Special to the Tribune-Star
TERRE HAUTE —
During 1947 pre-season interviews, Terre Haute Phillies manager Ray Brubaker expressed confidence that he would field a competitive team “if our pitching is consistent.”
So Brubaker must have been disenchanted to watch his squad commit 10 errors in a 4-0 loss to the Milwaukee Brewers of the American Association April 13 at Memorial Stadium before 2,774 fans.
The Phillies outhit the Brewers, 8 to 6, and their pitching was good. Starter Ed Sundra hurled the first three innings and, though tagged for four hits and three runs, only one was earned. On the negative side, he gave up five base on balls.
Whitey Gluchoski twirled the next three innings and held the Brewers scoreless, relinquishing one hit while walking two. But he was in frequent trouble due to faulty fielding. Righthander Lou Grasmick pitched the seventh and eighth innings, allowing two unearned runs on only one hit. He walked one and struck out two.
Ken Graney retired the side quickly in the final inning but was sent to Salina a few days later for more seasoning.
The Phillies’ outfield was in good hands. Wally Jakowczyk made an impressive local debut by stroking two solid singles. Center fielder Dick Welker also got two hits while left fielder Bill Higdon added another.
Terre Haute fans had the opportunity to watch one of the great infielders in baseball history. Alvin Dark, selected 1948 National League Rookie of the Year after hitting .322 to lead the Boston Braves to a pennant, who was the Brewers’ shortstop. Recipient of the inaugural Lou Gehrig Memorial Award in 1955, Dark also had a successful managerial career, winning pennants in both leagues and the 1974 World Series for the Oakland A’s. Currently 90 years old, he is the oldest living manager of a world champion.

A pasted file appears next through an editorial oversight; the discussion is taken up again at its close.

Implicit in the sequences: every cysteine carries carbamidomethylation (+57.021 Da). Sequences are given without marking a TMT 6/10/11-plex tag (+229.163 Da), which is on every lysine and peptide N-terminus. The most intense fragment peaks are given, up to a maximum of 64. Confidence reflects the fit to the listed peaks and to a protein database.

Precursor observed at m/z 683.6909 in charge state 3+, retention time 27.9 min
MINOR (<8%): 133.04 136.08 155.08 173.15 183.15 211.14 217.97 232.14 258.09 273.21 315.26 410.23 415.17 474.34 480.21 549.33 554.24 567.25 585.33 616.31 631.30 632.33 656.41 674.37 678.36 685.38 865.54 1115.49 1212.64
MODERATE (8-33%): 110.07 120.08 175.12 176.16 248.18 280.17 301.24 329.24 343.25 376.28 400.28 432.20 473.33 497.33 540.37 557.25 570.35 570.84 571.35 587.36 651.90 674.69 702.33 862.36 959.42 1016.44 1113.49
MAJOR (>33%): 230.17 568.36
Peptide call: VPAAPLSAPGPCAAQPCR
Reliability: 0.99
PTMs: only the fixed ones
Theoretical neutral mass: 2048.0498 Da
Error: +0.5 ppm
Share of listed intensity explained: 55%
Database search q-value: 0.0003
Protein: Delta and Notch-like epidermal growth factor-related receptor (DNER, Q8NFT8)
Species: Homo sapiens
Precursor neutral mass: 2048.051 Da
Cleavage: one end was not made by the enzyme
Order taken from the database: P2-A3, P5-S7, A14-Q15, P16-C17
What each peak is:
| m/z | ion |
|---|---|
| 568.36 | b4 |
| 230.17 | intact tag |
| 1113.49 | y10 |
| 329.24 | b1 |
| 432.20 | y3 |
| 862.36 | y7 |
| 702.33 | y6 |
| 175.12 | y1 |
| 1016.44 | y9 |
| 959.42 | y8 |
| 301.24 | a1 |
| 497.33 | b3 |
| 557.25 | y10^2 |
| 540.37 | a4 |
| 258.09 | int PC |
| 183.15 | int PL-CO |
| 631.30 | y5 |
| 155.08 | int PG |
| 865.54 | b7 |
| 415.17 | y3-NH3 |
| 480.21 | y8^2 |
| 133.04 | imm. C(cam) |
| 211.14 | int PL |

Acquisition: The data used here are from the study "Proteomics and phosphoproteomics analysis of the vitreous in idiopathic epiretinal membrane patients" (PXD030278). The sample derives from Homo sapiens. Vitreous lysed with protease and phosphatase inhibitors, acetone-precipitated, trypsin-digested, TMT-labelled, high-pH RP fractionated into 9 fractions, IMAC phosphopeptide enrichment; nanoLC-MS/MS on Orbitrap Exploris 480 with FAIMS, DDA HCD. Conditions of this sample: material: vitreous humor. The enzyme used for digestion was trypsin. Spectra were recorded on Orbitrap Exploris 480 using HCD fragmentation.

Manager Brubaker’s chief focus was on the left side of his infield. The arrival of Don Hasenmayer, scheduled to fill one of those spots, was postponed by his decision to get married. Third baseman Joe Safety and shortstop Johnny Berdella, both promising youngsters, each committed three errors.
Hasenmayer’s fielding skills were compared to those of 1946 star infielder Putsy Caballero.
On April 14, Brubaker was elated to learn that Willie “Puddinhead” Jones, one of the nation’s top rookie shortstop prospects, was being added to the Terre Haute roster. Philadelphia gave Jones a $16,000 signing bonus. Puddinhead hit .503 in 60 games for Hartsville of the semi-pro Palmetto League before signing the pro contract.
“Jones could be elected governor of North Carolina if he ran for office,” Bob Carpenter, president of the Philadelphia Phillies, asserted. “A lot of the people down there have never heard of Harry Truman but they have all heard of Puddinhead Jones!”
Born in Dillon, S.C. but raised in Laurel, N.C., Jones made a notable debut April 19 at Union City, Tenn., home of the Greyhounds of the Class D Kentucky-Illinois-Tennessee (or “Kitty”) League. The Phillies won, 10 to 3. Grasmick, Sundra and starter Al Porto, a 19-year old southpaw, pitched well.